Ben Carson: Other campaigns sabotaged us with 'dirty tricks'

Ben Carson Isn't Quitting His Campaign
Ben Carson Isn't Quitting His Campaign

MANCHESTER, N.H. -- Dr. Ben Carson and his campaign accused Sen. Ted Cruz's team of foul play on Monday night, alleging that his supporters had convinced caucus-goers he was out of the race.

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"I was reasonably happy today, until I, you know, discovered the dirty tricks going on -- spreading rumors I had dropped out," Carson said on Monday night. The campaign told MSNBC they'd had "confirmed reports" of Cruz supporters telling voters at caucus sites that Carson had dropped out of the race. MSNBC has not yet confirmed the authenticity of these reports.

"That's the reason I got into this race, looking at the level of deceit and distrust going on in country," Carson told supporters.

The campaign is pointing to a tweet from Rep. Steve King, who endorsed Carson, as evidence. The tweet was sent at 8:20pm EST, when Iowans were already at caucus sites.

King was retweeting a report that the doctor was heading to Florida for a day. Carson said earlier in the night he was going home to grab some "fresh clothes," but told reporters not to read into it.

Carson's campaign rushed to downplay the importance of a trip home.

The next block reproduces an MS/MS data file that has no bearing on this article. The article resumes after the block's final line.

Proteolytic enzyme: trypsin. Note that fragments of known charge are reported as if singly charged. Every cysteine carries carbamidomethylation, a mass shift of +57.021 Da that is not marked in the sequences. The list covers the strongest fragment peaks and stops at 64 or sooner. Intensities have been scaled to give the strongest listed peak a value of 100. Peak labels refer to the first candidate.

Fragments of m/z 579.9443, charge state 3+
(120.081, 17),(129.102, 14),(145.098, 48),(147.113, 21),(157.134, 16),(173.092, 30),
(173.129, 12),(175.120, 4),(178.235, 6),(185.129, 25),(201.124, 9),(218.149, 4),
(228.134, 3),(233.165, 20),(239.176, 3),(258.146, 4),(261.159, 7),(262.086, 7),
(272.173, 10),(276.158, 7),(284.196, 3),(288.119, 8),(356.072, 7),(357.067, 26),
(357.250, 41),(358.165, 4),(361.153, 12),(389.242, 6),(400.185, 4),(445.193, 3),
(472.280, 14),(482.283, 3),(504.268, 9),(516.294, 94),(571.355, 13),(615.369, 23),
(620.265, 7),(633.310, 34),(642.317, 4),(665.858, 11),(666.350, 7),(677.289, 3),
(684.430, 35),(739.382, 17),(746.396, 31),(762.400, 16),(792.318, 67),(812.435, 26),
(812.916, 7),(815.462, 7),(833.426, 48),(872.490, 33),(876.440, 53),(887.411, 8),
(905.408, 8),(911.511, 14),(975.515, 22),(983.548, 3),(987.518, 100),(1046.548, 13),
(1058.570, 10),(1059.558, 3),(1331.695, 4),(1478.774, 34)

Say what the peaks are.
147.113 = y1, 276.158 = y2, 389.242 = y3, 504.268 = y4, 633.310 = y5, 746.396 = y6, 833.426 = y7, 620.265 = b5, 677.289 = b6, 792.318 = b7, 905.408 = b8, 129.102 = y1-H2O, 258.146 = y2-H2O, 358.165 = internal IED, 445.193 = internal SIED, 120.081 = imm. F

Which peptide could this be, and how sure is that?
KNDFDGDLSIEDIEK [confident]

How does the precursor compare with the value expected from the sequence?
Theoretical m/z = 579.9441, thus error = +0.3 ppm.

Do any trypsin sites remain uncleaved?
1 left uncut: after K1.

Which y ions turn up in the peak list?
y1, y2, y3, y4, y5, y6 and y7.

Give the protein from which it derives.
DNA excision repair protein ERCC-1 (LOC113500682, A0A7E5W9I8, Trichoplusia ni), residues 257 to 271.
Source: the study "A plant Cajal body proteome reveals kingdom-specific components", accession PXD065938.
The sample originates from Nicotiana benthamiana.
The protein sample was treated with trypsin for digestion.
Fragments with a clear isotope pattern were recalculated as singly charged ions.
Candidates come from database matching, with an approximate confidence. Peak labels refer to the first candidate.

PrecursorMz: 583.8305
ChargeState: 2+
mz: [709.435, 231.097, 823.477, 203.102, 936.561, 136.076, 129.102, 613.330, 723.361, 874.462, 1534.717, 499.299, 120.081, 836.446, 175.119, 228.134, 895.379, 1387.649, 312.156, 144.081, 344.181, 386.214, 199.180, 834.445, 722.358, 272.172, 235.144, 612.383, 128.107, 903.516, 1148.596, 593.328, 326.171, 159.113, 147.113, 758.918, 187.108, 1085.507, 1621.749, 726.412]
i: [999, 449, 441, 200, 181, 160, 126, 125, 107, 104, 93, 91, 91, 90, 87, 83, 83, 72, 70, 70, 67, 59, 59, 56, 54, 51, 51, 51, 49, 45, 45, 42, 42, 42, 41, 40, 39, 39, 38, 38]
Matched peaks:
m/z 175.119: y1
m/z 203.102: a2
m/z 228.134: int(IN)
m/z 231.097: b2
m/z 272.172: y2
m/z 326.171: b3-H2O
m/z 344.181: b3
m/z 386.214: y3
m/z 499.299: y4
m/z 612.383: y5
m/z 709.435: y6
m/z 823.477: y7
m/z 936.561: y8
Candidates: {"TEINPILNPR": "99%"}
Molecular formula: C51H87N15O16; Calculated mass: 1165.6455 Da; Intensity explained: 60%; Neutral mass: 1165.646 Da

"Dr. Ben Carson is not suspending his presidential campaign, which is stronger than ever," a statement sent out to reporters read. "After spending 18 consecutive days on the campaign trail, Dr. Carson needs to go home and get a fresh set of clothes."

The campaign told NBC News Carson plans to speak at Wednesday's National Prayer Breakfast -- the event that put him on the political map just three years ago -- before heading to New Hampshire for Thursday's debate. His team could not say how many events, if any, the candidate will do while there.

See photos of Ben Carson on the campaign trail below:

The Granite State doesn't appear to be a high priority for Carson, a deeply religious social conservative who has focused on the early states with strong evangelical voting blocks, Iowa and South Carolina. He's spent just 13 days in New Hampshire so far, according to p2016.org. That is the same number of days Gov. Scott Walker spent in the state, when he ran for president for just three months this summer.

Despite the campaign's insistence that the campaign is strong, they did not have a particularly strong night; Sen. Ted Cruz is projected to win the caucus. Sen. Marco Rubio was surged into a strong third place, double digits ahead of Carson.

This story originally appeared on MSNBC.com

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